understand the process to follow to achieve that mastery. These are best addressed by having suitable levels of
challenge in the course and providing clear feedback as to how well students are meeting those challenges. Assignments
that the students see as challenging, but they can then also see they successfully completed (and as a result now have
capabilities and knowledge they previously did not have), are highly motivating. It is also important that the feedback
and grades are aligned with the course goals. It is demotivating for a student to feel they worked hard and mastered the
material in a course, only to do badly on an exam because it was highly dependent on knowing some solution trick that
was quite peripheral to the course as a whole.
www.cwsei.ubc.ca Carl Wieman Science Education Initiative November 2013

The feedback that best motivates learning is that which stresses the importance of effort and the specific processes and
strategies for learning. Feedback and grading that focuses on what the student has mastered, and how they can
improve, is more motivating to most students than feedback that focuses primarily on their standing relative to their

Failure to adequately address student motivation has important consequences for students from groups under-
represented in the field of study. If the instructor ignores motivation, the students who are most likely to see the subject
as worth learning are those whose backgrounds, and corresponding attitudes, are most like that of the instructor. Those
students whose backgrounds are different, which by definition (usually) includes most members of under-represented
groups, will be less likely to understand the appeal of the subject and consequently more inclined to put their efforts
into pursuing some other discipline.

Some suggested instructional strategies to improve student motivation:
Motivational factor Instructional Strategies

• When possible, use authentic real world contexts and problems that the students can relate to
• Show how material is useful in other courses and/or future careers
• Before launching into definitions, procedures, mathematical formalism, etc., introduce a
meaningful problem that motivates the need to learn these details and tools
Personal relevance
• Check that all your assignments pass the “why would anyone care about the answer to this
& interest
problem?” test
• Show your own interest and enthusiasm for the subject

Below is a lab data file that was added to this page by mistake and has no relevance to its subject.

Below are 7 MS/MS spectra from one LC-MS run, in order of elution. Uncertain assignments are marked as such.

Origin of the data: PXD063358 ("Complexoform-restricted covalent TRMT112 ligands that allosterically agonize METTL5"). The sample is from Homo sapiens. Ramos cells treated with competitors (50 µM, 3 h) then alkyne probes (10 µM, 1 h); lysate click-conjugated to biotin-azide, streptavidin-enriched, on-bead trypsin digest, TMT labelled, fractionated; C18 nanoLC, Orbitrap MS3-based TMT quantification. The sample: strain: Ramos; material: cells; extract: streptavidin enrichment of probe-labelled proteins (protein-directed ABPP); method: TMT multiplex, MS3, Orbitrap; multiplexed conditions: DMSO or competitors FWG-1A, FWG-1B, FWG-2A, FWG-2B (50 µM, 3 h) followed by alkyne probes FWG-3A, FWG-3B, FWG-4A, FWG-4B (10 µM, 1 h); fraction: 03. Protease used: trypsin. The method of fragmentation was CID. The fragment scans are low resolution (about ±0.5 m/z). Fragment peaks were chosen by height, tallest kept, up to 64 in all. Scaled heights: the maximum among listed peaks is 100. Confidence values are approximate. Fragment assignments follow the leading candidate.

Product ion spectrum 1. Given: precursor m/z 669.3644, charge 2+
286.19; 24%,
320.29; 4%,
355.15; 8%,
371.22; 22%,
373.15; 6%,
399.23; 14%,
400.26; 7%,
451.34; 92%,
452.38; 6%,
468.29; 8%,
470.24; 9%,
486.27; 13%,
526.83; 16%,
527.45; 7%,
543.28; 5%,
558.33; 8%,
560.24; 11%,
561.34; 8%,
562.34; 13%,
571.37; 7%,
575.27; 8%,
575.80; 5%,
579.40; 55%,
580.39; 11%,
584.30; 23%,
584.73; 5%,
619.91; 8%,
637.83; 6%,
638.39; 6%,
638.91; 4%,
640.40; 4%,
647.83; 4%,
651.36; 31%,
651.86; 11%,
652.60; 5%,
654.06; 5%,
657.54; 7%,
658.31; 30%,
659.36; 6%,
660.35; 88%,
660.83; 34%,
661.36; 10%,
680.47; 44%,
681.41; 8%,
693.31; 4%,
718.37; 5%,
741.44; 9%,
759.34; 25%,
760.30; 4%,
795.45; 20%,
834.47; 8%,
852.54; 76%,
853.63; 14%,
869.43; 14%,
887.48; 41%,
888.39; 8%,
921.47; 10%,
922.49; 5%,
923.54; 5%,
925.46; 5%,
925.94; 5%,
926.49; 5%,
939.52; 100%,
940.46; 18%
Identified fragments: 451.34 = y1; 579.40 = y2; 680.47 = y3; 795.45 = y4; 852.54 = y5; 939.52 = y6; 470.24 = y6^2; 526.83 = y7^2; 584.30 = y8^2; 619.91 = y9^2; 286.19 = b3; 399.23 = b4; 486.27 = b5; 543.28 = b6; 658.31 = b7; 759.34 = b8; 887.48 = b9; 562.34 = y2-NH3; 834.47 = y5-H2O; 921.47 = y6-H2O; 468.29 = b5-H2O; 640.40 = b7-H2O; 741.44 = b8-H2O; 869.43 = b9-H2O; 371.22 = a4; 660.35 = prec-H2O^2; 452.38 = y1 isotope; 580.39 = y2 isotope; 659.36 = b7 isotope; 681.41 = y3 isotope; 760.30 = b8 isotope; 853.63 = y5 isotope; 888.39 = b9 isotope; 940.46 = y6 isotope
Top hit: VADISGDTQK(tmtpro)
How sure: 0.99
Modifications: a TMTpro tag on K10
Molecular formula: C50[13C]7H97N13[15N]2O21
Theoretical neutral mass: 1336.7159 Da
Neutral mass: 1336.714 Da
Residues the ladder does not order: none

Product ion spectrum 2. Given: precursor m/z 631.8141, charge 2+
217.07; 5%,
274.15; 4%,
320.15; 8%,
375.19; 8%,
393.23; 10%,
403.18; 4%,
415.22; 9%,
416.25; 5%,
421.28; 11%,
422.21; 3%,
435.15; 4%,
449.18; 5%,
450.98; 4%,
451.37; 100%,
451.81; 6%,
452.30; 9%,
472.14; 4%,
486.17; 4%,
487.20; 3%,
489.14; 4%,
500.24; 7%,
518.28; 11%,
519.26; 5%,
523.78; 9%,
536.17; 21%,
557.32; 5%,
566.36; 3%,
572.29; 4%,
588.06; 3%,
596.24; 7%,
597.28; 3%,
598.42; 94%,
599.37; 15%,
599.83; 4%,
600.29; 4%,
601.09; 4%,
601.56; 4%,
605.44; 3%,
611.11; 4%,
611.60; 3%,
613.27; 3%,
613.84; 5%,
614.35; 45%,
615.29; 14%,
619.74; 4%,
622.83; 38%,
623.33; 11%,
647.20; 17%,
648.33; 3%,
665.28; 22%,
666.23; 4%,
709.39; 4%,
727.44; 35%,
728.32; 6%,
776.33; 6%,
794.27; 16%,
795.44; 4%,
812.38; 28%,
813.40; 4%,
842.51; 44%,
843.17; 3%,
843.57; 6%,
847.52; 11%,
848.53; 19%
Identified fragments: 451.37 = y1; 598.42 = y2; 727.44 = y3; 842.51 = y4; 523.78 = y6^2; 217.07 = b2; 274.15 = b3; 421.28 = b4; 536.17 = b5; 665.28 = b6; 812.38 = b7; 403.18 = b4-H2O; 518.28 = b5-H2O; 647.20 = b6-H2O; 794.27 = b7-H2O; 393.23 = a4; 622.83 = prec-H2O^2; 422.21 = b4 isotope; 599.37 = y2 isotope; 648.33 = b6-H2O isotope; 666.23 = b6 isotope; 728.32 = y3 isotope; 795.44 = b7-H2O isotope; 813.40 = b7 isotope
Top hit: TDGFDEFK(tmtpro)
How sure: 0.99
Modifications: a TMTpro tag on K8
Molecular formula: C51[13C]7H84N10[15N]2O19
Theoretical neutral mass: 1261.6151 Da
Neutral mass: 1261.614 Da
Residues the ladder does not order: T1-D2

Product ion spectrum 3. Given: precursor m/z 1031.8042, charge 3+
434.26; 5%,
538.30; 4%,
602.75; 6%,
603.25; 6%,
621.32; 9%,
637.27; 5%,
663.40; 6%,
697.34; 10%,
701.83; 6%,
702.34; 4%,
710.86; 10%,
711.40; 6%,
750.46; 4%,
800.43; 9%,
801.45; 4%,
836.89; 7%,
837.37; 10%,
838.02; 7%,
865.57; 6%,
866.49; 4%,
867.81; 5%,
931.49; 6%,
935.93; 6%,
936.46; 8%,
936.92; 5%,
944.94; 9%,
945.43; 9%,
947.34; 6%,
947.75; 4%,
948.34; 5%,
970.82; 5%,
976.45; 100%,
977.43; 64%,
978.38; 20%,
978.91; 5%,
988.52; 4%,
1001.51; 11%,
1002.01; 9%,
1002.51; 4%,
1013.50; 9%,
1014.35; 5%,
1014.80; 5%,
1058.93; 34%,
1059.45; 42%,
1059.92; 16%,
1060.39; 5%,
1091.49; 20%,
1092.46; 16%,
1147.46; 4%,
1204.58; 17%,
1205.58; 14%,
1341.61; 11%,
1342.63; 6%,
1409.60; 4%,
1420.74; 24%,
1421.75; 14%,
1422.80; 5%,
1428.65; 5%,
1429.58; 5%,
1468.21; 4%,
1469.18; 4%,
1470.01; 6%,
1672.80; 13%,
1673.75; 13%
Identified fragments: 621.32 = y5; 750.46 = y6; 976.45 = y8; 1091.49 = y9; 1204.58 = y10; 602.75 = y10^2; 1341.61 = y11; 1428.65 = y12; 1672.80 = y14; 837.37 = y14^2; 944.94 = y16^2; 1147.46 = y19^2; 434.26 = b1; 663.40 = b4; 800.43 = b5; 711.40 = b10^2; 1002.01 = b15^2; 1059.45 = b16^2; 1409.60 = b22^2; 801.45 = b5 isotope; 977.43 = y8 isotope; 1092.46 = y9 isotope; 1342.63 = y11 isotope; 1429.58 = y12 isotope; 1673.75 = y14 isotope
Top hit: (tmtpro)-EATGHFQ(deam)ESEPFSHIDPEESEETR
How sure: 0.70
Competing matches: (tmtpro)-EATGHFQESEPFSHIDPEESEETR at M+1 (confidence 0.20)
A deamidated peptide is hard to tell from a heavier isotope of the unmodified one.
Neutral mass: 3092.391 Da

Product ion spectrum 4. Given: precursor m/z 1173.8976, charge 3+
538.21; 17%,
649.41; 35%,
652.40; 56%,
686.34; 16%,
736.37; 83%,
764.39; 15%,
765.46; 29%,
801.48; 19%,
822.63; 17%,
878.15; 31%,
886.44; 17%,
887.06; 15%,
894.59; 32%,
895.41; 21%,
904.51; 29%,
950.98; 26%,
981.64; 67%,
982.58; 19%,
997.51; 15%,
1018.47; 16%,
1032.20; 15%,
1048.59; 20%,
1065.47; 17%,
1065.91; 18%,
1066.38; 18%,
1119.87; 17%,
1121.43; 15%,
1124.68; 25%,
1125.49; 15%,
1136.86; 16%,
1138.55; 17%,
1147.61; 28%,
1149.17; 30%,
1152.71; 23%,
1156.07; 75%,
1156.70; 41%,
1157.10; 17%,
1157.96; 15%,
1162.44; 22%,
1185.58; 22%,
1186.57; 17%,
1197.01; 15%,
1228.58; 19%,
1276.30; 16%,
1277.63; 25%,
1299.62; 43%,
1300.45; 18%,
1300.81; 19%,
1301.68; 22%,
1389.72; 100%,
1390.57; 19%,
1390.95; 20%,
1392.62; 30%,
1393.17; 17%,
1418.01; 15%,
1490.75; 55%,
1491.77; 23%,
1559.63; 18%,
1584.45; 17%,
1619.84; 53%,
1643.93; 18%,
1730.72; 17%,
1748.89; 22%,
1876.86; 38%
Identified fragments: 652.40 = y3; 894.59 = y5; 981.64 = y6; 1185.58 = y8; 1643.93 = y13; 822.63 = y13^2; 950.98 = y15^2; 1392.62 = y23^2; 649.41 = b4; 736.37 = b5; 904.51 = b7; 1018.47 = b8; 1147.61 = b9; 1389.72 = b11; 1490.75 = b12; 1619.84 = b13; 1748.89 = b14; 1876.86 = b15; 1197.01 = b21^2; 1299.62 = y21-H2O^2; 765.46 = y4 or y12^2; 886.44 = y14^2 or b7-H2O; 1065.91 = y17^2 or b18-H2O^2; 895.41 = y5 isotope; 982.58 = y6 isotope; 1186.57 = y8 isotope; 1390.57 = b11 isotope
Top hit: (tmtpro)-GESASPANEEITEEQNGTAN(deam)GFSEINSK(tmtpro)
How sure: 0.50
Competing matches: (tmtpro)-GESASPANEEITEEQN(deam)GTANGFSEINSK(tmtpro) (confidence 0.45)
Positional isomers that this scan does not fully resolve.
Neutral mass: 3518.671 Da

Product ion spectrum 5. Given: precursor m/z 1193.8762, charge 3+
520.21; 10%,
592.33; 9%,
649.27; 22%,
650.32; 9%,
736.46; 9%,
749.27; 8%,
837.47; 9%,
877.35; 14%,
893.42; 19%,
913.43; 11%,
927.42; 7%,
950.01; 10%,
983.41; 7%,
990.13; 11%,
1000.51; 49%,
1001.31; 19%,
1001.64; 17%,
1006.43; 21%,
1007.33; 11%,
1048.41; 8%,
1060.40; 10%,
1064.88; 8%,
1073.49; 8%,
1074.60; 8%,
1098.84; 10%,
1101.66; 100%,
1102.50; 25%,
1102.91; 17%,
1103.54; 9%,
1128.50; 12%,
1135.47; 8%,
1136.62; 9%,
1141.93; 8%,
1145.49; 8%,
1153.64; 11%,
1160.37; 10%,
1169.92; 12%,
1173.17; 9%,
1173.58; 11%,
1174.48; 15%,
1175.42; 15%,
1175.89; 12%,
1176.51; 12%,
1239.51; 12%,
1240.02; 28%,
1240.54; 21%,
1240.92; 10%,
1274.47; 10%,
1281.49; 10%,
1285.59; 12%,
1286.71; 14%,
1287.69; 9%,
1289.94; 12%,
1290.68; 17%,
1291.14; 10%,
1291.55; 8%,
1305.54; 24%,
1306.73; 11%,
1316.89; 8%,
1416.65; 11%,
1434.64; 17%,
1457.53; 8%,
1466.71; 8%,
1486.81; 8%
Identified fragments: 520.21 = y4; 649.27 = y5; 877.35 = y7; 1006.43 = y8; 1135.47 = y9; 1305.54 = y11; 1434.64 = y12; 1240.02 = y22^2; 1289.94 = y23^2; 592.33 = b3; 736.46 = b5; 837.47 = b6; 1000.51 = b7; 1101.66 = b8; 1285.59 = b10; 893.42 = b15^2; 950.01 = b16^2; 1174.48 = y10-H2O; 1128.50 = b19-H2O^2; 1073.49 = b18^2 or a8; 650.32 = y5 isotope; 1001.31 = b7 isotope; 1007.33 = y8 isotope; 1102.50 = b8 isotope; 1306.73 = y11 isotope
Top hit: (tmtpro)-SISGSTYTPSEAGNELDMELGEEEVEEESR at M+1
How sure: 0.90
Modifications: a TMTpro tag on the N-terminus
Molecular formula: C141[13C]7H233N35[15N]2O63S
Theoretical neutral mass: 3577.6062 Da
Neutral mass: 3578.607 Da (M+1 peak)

• If you are uncertain as to what the students will find interesting or relevant, ask some students
(a good group to ask are students who recently took the course)
Build some flexibility into your course, within reason
• If there are some optional topics in the course, have students vote on which ones to include
Choice and control • Let students choose the topic for a project or assignment
• If there is more than one reasonable way to manage assignments, have students vote on
which they prefer
• Communicate clear learning goals to the students
• Express to the students that they can master the material if they put in effort
• Create assignments and activities that are challenging, but doable with effort (a diagnostic or
other assessments in the course can help determine the appropriate level of challenge)
− Build in early success (e.g. ramp up the difficulty in an activity, so that all students can
Sense that one can relatively easily complete the first part)
master the material − Build “bonus” challenges into activities to keep the faster students engaged
• Regularly provide feedback that gives students a clear sense of how well they are mastering
the material
• Make sure the course elements and assessments are aligned with the learning goals
• Explicitly point out to students how much they have learned
• Give students specific advice on how they can improve their learning

Ambrose, S., M. Bridges, M. DiPietro, M. Lovett, and M. Norman. 2010. How Learning Works: Seven Research-Based
Principles for Smart Teaching – chapter 3. San Francisco: John Wiley & Sons.
Pintrich, P. 2003. "A Motivational Science Perspective on the Role of Student Motivation in Learning and Teaching
Contexts." Journal of Educational Psychology 95 (4): 667–686.